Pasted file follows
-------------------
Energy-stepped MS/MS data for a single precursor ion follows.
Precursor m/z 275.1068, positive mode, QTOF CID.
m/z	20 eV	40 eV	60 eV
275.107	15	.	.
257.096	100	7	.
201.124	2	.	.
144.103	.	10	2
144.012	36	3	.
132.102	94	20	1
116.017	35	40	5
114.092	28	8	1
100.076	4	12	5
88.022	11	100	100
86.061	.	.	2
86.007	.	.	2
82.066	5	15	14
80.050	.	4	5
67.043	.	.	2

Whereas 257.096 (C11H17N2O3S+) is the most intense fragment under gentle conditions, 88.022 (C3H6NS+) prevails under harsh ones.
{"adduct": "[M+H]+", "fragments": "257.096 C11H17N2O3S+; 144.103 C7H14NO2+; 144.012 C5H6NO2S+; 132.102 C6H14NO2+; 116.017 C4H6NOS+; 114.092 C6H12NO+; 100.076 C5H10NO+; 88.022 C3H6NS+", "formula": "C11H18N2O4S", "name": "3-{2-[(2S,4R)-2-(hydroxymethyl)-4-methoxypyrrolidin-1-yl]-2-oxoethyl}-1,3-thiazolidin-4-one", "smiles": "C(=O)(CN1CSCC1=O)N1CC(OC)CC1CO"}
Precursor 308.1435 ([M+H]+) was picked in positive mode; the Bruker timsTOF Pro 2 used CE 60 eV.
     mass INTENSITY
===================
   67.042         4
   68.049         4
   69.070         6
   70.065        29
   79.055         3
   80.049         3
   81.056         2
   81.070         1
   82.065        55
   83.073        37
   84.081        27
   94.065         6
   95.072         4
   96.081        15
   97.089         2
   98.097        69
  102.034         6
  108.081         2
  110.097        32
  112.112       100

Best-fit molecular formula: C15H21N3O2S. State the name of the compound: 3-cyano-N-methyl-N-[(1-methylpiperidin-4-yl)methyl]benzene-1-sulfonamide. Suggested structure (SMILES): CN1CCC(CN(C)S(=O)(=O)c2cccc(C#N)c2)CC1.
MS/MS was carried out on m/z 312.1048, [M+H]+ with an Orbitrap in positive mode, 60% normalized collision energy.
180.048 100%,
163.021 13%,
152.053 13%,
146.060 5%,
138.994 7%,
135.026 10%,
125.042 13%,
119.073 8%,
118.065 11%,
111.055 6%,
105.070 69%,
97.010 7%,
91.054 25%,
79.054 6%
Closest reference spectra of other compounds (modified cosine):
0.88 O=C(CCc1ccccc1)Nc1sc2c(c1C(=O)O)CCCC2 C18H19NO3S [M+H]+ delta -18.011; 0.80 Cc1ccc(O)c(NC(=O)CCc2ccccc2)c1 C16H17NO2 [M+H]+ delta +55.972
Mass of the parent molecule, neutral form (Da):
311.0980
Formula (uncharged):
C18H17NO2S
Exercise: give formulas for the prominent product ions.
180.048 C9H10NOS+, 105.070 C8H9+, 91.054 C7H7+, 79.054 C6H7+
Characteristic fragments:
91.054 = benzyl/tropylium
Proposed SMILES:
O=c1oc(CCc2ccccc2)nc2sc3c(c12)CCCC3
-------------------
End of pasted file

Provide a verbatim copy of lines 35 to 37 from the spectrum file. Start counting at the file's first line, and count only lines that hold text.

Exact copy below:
   94.065         6
   95.072         4
   96.081        15